Since the WWDC 2020 keynote on Monday, and since spending significant time with its developer beta, I've had one recurring thought about macOS Big Sur: "Man, this would work well on a touch screen."
Now, I've been one of those people saying that touch wouldn't come to the Mac. But a lot of the changes, and this is a sentiment that I've seen in a myriad of places around the internet since Monday, really do make the Mac look and feel, on a basic level, more like an iPad.
Some controls are larger. There's more space between items in drop-down menus. The Safari address bar (and admittedly, this could just be a trick of perception) seems a bit wider than it used to. All of it looks like it could accommodate a pointer with more surface area than the standard macOS cursor.
Now, this isn't to say that there are definitely touch Macs on the way. But there's one more factor that makes the prospect at least more plausible than it used to be: Apple silicon.
Apple is transitioning the Mac lineup to its own in-house chip architecture, the same kinds of chips that it's been putting in iPhones and iPads for the last decade. And because these new Mac chips will run on the same instruction set as the chips for iPhone and iPad, Apple has announced a new feature coming to Macs running on Apple silicon: iPhone and iPad apps.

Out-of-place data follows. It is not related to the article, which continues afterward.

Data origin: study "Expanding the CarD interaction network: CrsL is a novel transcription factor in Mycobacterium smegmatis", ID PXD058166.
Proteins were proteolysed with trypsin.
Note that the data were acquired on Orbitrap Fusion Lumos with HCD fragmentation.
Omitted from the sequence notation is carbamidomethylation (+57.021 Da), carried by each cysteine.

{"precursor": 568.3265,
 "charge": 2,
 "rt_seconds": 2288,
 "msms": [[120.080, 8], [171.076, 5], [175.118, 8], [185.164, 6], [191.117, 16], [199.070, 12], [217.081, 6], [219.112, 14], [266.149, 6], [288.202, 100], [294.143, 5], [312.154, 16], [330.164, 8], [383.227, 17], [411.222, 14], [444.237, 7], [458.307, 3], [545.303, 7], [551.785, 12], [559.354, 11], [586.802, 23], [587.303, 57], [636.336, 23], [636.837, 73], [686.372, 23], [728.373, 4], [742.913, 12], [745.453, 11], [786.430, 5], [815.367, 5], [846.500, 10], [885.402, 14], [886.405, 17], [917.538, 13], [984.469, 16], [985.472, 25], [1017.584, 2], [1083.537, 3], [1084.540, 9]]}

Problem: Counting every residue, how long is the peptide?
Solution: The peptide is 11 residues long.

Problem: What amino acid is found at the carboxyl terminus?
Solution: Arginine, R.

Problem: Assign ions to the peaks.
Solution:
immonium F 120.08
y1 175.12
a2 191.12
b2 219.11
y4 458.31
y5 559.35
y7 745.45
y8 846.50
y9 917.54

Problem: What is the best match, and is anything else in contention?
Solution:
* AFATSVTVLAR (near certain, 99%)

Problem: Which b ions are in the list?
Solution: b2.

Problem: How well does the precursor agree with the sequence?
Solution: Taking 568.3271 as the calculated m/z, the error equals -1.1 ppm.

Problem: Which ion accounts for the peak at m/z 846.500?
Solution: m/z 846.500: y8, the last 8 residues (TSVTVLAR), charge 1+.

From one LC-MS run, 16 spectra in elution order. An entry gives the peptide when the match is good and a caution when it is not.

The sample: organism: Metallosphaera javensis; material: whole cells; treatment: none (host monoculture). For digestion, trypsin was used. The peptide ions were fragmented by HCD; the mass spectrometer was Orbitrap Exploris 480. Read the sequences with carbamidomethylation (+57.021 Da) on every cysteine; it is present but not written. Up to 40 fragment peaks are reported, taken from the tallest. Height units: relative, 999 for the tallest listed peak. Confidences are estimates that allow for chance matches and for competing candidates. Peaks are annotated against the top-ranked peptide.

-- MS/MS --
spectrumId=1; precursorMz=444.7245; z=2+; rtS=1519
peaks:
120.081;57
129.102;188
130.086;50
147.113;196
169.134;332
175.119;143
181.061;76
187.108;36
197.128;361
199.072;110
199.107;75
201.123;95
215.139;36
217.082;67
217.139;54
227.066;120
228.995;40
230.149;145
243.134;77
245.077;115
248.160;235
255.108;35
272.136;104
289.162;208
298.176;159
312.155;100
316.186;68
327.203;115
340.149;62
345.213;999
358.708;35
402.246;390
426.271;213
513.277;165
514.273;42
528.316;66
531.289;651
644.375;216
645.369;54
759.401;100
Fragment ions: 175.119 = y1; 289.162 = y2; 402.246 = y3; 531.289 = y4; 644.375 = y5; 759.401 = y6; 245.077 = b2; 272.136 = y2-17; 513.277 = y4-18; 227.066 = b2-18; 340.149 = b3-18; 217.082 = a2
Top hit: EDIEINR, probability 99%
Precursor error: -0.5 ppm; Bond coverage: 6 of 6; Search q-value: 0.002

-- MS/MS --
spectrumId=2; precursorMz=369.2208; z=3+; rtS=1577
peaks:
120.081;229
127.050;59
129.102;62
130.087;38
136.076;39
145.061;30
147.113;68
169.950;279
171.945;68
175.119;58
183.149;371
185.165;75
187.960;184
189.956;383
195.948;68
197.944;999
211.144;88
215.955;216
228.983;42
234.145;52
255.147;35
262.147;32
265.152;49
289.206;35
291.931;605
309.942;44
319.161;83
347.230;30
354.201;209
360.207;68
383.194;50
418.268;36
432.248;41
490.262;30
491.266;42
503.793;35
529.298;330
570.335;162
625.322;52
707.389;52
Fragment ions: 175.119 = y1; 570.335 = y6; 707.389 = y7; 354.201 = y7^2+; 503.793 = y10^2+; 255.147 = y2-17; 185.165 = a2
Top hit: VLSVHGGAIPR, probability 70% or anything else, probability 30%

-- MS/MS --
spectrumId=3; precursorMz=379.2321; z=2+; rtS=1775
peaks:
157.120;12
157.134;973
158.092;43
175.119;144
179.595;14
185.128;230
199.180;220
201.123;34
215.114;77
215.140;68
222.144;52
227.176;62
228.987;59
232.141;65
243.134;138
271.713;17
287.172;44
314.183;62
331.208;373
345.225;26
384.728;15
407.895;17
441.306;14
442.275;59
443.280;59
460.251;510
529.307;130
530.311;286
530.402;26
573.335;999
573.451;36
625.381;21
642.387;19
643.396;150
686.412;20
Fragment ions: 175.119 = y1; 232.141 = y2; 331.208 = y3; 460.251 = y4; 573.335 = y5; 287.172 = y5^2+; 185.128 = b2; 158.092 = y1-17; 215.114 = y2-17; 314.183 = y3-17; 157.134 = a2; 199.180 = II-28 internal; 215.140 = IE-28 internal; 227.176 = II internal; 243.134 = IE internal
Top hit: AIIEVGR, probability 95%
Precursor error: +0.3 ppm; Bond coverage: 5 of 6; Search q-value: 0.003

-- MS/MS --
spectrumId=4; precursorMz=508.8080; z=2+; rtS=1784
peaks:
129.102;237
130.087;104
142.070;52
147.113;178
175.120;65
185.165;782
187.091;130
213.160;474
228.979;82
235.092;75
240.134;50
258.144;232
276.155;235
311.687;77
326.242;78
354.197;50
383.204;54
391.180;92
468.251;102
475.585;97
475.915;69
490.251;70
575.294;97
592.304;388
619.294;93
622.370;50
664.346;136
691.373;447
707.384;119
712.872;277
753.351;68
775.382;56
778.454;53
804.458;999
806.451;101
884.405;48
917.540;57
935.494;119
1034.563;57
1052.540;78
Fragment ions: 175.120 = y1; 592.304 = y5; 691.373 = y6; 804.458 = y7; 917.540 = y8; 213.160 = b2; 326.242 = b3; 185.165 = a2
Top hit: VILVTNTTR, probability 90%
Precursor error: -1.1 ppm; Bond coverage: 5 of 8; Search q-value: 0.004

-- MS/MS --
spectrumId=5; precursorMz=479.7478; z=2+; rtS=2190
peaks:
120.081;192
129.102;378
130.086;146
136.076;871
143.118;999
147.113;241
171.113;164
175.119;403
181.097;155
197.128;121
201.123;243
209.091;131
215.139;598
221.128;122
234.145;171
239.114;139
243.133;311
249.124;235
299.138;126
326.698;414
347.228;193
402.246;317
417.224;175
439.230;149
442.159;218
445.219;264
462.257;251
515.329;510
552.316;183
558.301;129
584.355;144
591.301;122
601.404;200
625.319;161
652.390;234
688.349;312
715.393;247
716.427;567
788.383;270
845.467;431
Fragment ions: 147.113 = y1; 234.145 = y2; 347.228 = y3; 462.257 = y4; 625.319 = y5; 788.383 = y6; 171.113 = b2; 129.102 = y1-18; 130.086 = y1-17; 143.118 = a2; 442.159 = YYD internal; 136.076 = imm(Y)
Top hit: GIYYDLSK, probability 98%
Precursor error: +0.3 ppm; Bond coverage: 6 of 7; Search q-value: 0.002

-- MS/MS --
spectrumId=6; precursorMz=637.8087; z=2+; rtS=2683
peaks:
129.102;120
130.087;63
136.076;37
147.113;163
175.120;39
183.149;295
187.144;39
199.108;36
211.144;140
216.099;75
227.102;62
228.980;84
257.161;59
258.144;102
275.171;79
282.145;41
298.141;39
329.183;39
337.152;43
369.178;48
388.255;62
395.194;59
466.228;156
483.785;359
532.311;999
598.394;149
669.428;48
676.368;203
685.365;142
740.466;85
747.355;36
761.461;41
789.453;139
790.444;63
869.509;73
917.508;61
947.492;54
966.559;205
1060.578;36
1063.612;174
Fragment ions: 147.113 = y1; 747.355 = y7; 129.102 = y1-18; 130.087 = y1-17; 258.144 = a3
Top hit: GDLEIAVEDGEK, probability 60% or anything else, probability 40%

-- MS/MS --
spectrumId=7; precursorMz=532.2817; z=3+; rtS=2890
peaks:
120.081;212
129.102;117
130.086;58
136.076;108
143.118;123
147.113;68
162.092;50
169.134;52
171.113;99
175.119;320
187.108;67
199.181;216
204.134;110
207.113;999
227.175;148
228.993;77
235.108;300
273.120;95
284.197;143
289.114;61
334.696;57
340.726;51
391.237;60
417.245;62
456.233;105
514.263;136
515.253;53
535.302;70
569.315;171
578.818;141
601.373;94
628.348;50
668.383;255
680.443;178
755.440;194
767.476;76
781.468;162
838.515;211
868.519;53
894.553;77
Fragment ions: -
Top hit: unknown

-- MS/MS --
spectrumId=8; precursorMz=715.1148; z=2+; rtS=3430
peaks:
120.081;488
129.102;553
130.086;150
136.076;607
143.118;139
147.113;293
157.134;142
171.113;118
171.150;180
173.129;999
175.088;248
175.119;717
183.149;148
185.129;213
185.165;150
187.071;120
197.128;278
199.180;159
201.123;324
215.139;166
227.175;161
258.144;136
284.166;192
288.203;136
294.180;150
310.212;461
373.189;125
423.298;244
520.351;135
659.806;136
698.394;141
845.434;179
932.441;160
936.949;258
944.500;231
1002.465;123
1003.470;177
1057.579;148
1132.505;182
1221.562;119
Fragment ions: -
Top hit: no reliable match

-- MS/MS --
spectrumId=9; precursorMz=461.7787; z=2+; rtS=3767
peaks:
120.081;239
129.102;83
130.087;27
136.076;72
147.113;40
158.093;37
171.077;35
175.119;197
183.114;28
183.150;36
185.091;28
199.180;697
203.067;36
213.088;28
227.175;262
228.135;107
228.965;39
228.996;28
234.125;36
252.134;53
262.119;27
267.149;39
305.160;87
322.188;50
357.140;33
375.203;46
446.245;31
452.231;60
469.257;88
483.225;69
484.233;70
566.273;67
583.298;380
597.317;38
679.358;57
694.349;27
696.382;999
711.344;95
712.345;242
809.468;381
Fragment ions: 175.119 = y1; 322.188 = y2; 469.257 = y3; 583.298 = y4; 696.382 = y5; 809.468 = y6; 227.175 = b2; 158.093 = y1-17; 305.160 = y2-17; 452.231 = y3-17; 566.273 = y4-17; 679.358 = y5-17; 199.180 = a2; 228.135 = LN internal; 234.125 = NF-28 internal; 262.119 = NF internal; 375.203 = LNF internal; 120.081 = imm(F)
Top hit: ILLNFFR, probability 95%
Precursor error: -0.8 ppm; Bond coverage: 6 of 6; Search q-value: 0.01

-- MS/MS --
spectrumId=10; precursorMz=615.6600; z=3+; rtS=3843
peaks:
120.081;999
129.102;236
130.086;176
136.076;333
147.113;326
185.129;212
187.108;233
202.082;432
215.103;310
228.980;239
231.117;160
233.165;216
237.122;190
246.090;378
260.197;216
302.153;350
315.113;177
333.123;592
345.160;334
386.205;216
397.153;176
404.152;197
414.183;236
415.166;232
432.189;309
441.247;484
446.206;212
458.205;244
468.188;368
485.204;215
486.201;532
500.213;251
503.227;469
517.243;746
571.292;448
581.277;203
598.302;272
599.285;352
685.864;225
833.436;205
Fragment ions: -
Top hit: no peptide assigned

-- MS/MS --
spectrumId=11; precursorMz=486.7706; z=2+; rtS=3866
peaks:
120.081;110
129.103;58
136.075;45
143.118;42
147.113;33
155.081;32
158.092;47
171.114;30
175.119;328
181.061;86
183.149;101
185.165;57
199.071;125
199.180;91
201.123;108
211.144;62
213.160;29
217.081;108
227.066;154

Starting when these new Macs ship, iPhone and iPad apps will be able to run on macOS without any modification whatsoever. If a developer wants to use their iPad app as the basis for a custom Mac experience, they can do so using Apple's Catalyst tools to turn those iPad apps into native Mac experiences. But for those apps that aren't built using Catalyst and don't have a Mac version, developers can just let customers download them through the Mac App Store with no additional work.
And while these apps will undoubtedly be useable with a mouse or trackpad (it works with the Xcode Simulator, after all), the best way to use them is still going to be through touch. Sure, you don't want to reach up to the screen to interact with software regularly. It's why I'm glad the iPad now supports trackpads and mice. But when it's incidentally helpful, yeah, it's good to have touch support.
I don't think we'll ever see a Mac tablet, just like I don't think we'll see an iPadOS laptop. As iPadOS is a touch-driven system with pointer device support, macOS is a pointer device-driven system that could accommodate touch support. We could be headed towards a future of more blended devices that are adaptable to more needs.
I'm not saying that it's definitely happening, or happening soon, but macOS Big Sur certainly seems to me to be laying some groundwork.